Since Jun 2010 • 327 posts Report Reply

  • bmk, in reply to Russell Brown,

    But pop's never been about "just the music". Part of what's interesting about Lorde is that she's no part of the Disney-trained world of Britney Spears and Selena Gomez. She looks different and she sounds different when she opens her mouth. When teenage girls respond to those things, it makes a difference.

    And this is important too. There is the potential there to change pop-culture, whether this will happen or not remains to be seen. Tying it back into Nirvana, they changed not just music but fashion, hairstyles the very teen culture of the time, in the same way as punk did before it and so on.

    It seems every 15 - 20 years there is a significant culture change (with of course smaller shifts constantly occurring within shorter periods). If Lorde replaces the current bubblegum, sickly sweet teen culture with a darker, gothier version it will certainly make things more interesting.

    Since Jun 2010 • 327 posts Report Reply

  • Ian Dalziel,

    ...read Chris Burke’s magisterial Blue Smoke

    Chris Bourke is even more authoritative !

    Christchurch • Since Dec 2006 • 7948 posts Report Reply

  • Danielle,

    Craig I listened to the Janelle Monae album for the first time properly in the car last night. That woman has so many ideas I don't know how they all fit in one person. She is amazing.

    Read the teenage girls’ tweets

    That doesn’t sound like something I’d be too keen on truth be told ;)

    "The men don't know, but the little girls understand."

    Charo World. Cuchi-cuchi!… • Since Nov 2006 • 3828 posts Report Reply

  • Ian Dalziel, in reply to mark taslov,

    symbiotic synergies ...

    ...from the get go Lorde has reminded me of something akin to the Eurythmics

    Yeah, or sort of like an askew Elton John/Bernie Taupin partnership
    - Ella does the words and vocals and Joel Little does the music,
    but is Lorde, Ella's 'brand' or is it a dual entity?

    Christchurch • Since Dec 2006 • 7948 posts Report Reply

  • Danielle, in reply to Robyn Gallagher,

    “F.U.” is a stand-out track, which The Corner accurately described as having a “Jim Steinman-goes-dubstep showtunes vibe”. Quality.

    I really wish I liked that more, because it has many Elements of Awesomeness. I just wound up too exhausted by how hard it's trying. :)

    Charo World. Cuchi-cuchi!… • Since Nov 2006 • 3828 posts Report Reply

  • mark taslov, in reply to Russell Brown,

    That would be a fair call. But I would strongly contend you’d pick ‘Royals’ out of any lineup too.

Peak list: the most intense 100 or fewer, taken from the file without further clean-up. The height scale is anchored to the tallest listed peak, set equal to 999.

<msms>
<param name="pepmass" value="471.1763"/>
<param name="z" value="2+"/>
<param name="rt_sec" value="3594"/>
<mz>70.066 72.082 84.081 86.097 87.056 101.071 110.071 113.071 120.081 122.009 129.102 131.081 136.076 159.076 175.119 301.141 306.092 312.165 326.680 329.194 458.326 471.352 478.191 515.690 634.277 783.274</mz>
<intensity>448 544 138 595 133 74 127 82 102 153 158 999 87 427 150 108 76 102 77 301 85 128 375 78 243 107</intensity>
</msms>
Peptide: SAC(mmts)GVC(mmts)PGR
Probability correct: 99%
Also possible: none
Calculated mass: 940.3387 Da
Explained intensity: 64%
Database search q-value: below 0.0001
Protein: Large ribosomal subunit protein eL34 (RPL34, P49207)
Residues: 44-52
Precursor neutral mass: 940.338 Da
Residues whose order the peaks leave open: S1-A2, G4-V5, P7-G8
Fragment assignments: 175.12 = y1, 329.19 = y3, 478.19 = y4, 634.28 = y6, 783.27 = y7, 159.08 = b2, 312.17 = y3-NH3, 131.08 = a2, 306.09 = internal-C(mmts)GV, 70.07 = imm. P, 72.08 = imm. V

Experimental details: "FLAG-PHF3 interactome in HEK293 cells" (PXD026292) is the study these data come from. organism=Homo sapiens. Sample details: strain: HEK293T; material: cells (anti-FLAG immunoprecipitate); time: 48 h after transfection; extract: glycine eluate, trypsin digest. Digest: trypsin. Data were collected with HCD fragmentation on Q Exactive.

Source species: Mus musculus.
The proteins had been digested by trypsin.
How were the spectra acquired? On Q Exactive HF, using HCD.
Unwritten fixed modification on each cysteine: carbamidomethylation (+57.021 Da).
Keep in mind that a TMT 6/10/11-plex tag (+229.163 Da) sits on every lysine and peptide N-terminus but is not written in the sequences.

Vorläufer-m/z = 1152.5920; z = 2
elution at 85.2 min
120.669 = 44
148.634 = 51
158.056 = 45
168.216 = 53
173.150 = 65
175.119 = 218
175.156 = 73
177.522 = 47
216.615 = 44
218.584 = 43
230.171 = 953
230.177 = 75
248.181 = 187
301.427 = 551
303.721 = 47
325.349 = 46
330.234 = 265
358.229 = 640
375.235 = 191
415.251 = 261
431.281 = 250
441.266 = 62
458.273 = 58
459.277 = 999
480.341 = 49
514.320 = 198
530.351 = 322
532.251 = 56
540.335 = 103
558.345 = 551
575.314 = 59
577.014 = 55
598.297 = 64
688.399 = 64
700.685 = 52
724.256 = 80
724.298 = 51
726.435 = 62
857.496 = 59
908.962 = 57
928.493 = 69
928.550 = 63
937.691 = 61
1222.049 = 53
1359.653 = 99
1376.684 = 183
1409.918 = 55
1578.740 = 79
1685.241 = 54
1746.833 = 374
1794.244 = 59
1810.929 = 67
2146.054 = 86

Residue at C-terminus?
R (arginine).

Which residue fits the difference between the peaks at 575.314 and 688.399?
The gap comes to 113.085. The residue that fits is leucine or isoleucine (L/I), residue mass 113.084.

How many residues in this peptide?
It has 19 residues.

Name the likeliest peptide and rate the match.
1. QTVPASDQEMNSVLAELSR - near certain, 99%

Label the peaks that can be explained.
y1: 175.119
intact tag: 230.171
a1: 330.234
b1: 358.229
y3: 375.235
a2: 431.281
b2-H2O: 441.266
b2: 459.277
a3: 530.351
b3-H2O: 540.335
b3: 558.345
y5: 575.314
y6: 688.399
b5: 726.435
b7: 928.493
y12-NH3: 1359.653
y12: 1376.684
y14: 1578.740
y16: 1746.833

Certainly, no question about it.

    But pop’s never been about “just the music…She looks different and she sounds different when she opens her mouth. When teenage girls respond to those things, it makes a difference.

    I’d always figured Adele might inspire a similar response amongst white teens, as I said;

    is absolutely massive, no question about it, both in terms of pop music and western pop culture.

    So I’m quite happy with the amendment you made there Russell.

    With regards to Nirvana, and particularly this lyrical focus;

    “Teen Spirit” revitalized the idea of what rock could be. Sneaking in, “Royals” suggests that pop can have deeper layers. Nirvana lobbed a Molotov into the charts. Lorde released a virus

    I’m strongly inclined to agree. Virus is the word. Personally I’m missing something in the detail, in the sense that when Nirvana broke with that track it didn’t sound like remotely like anything else that had climbed that high in the charts, at least for a long long time. There was an audible shift, and it influenced a world of music, Beijing had a massive punk scene when I first arrived there.

    That the bulk of Royal’s subversion is specifically lyrical means that to the majority of the world who don’t speak English, especially in developing countries, it doesn’t sound that much different to music already being made and so this subversion will take a lot longer to make its impact. For native English speakers and countries with a long association with the language and culture I guess that’s an easy thing to overlook. It’s Dylanesque. but there’s no moonwalk.

    Te Ika-a-Māui • Since Mar 2008 • 2281 posts Report Reply